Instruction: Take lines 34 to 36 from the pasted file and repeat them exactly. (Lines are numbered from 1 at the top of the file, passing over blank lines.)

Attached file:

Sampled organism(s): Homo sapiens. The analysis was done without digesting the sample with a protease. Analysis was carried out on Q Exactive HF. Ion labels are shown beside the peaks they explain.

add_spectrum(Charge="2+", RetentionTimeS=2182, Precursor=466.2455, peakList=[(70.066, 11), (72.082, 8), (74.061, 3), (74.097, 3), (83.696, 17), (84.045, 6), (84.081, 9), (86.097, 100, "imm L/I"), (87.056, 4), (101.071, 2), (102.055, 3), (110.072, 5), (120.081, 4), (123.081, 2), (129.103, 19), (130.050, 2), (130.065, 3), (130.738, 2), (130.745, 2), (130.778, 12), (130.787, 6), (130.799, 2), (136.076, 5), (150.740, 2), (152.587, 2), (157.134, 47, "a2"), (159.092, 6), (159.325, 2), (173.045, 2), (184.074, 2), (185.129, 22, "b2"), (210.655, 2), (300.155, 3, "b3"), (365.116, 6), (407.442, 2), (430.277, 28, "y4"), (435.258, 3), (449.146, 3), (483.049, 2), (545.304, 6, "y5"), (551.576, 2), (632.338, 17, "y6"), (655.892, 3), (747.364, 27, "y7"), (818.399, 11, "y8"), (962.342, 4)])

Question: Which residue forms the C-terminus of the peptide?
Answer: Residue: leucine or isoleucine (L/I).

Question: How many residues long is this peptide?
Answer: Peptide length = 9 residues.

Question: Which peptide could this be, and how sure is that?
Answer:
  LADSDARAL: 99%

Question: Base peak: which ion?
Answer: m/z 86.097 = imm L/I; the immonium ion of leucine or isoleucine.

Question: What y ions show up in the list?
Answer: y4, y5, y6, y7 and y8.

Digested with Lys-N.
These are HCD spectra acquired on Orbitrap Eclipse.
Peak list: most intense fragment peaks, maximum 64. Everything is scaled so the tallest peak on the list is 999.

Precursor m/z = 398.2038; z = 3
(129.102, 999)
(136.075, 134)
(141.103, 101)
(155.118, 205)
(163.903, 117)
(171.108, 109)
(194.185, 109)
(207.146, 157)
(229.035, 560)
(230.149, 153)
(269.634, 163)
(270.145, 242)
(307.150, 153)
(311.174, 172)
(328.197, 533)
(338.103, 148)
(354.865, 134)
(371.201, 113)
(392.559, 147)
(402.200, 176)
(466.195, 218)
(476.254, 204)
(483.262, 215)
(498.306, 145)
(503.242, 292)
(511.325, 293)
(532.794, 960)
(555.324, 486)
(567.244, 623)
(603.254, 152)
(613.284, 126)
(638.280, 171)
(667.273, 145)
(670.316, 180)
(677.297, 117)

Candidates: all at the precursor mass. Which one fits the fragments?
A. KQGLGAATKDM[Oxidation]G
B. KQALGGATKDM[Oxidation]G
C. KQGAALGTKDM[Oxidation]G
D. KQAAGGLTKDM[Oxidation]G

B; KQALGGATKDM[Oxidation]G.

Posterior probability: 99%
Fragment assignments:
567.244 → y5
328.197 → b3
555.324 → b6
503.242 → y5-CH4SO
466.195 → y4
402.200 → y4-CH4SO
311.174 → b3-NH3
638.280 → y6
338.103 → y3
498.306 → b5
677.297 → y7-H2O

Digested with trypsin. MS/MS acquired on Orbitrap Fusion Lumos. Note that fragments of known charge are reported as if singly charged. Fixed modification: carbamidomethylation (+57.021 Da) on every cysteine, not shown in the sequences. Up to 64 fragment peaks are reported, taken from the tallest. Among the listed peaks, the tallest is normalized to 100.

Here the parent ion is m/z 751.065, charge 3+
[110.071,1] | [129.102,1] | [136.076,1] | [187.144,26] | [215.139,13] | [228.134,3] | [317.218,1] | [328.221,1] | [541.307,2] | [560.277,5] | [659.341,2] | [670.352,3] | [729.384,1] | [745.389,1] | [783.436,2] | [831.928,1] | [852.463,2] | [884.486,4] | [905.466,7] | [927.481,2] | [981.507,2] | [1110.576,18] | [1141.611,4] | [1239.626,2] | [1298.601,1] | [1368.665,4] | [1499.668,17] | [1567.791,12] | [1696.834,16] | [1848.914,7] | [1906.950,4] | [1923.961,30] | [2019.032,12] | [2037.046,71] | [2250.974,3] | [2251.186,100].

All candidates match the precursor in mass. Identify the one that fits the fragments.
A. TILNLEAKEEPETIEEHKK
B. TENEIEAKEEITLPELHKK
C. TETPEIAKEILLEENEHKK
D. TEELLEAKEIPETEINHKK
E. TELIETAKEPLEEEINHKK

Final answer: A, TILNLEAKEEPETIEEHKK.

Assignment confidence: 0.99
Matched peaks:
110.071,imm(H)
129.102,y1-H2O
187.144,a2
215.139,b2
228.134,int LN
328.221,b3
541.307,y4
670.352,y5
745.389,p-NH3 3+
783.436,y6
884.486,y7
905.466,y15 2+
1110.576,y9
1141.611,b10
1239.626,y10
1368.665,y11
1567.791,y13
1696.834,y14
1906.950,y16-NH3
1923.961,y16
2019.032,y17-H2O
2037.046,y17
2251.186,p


(354.865, 134)
(371.201, 113)
(392.559, 147)